Meyer said the council made the right decision in December to enact the moratorium, which gave the city a pause to acquire more facts and allowed the state to act.

“I think the facts are continuing to develop,” he said, adding he’s “in favor of going slow at this and looking at the cultivating piece. I love the idea of the cultivator with (an attached) dispensary.”

The dispensary would provide the city with additional tax benefits, as the retail component has a 10% state excise tax on adult-use cannabis. This tax is not in the other types of cannabis businesses, like cultivators or processors. Of the 10%, if Fairfield has a dispensary, they would receive 36% as a host community, and they cannot collect additional special taxes on cannabis, however, regular sales, property and income taxes still apply.

Fairfield does not allow medical marijuana businesses in the city, and the discussion did not dive into that aspect of the industry outside of acknowledging medical marijuana dispensaries can apply for a dual-use license to sell both medical and adult-use cannabis products in the same facility.

Applications can begin to be submitted on June 7, and licenses must be issued by Sept. 7, according to the rules that were outlined in the ballot issue.

Council member Adam Kraft said the city needs to act, while not necessarily soon, as “there are enough surrounding communities taking effect to this that it’s knocking at our door.”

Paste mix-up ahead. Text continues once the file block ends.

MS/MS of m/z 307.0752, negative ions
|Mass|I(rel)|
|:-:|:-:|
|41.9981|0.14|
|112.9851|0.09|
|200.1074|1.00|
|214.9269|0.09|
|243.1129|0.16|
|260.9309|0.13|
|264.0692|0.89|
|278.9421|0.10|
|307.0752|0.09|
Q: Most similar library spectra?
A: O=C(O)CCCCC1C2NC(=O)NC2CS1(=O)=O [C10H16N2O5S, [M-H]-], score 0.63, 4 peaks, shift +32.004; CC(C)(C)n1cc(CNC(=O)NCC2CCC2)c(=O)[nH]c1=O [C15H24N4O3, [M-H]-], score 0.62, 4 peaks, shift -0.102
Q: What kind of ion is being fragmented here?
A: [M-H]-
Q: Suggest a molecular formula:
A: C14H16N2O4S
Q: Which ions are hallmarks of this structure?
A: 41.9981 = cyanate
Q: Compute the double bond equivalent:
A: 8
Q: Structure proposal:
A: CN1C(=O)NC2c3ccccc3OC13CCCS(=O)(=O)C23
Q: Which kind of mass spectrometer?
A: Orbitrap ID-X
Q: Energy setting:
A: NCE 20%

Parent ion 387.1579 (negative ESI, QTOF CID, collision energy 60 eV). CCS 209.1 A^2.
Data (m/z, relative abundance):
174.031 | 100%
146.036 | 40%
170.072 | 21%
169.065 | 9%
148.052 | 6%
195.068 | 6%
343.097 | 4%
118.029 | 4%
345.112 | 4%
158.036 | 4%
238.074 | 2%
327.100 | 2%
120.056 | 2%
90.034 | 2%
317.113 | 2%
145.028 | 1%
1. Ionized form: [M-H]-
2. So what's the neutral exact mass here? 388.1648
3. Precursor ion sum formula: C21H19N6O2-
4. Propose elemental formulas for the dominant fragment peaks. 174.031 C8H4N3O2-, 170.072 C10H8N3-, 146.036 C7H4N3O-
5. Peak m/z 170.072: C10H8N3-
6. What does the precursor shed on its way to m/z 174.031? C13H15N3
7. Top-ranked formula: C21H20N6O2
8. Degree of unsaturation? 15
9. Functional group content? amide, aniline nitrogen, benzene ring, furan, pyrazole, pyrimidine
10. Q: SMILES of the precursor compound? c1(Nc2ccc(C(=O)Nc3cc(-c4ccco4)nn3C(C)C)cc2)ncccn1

He’s in favor of just one or two dispensaries with more strict guidance. The state said an adult-use cannabis business cannot be within 500 feet of schools, daycares or churches, along with other amenities, Kraft would like to double that.

While some on council want to focus on the cultivation business of the adult-use cannabis industry, some want to allow one or maybe two dispensaries. Councilman Matt Davidson, who voted against the moratorium, repeated his stance by saying that a temporary ban shows the city is “not being business-friendly.”

But he agrees with some of the added layers of regulation others on the board want, including not having it in the town center, and regulating near Interstate 275 or along Ohio 4. He said he believes the city can fit the industry in, which would “help our economy, to boost our economy and do good things for us.”

Vice Mayor Gwen Brill and Council members Debbie Pennington and Dale Paullus agreed with Meyers, saying they aren’t opposed to a cultivator in a commercial area with a possible dispensary attached, but no more.

Paullus suggested around the Ohio 4 and Muhlhauser Road area.

There is a medical cannabis cultivator in Forest Park, King City Gardens, which abuts Fairfield’s border with Hamilton County.

It’s uncertain when City Council could consider any decisions, either extending or altering the moratorium. The board’s next meetings are on the second Mondays of June, July and August.